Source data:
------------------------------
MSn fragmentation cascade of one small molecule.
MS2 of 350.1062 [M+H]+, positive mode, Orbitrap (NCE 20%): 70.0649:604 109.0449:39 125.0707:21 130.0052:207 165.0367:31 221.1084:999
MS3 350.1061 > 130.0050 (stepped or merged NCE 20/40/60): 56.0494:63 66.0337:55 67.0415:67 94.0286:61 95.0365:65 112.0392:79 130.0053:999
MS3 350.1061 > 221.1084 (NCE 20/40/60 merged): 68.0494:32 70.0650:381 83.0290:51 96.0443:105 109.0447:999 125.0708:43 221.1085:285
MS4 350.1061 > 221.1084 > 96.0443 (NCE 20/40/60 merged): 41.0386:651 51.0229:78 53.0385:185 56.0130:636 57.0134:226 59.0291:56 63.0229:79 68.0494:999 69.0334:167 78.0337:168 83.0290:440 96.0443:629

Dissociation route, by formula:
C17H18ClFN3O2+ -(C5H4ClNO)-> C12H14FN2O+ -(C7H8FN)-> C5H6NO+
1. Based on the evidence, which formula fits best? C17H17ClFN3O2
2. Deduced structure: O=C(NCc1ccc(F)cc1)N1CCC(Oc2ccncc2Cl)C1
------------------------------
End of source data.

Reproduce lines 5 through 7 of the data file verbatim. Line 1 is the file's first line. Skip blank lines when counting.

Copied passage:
MS4 350.1061 > 221.1084 > 96.0443 (NCE 20/40/60 merged): 41.0386:651 51.0229:78 53.0385:185 56.0130:636 57.0134:226 59.0291:56 63.0229:79 68.0494:999 69.0334:167 78.0337:168 83.0290:440 96.0443:629

Dissociation route, by formula:
C17H18ClFN3O2+ -(C5H4ClNO)-> C12H14FN2O+ -(C7H8FN)-> C5H6NO+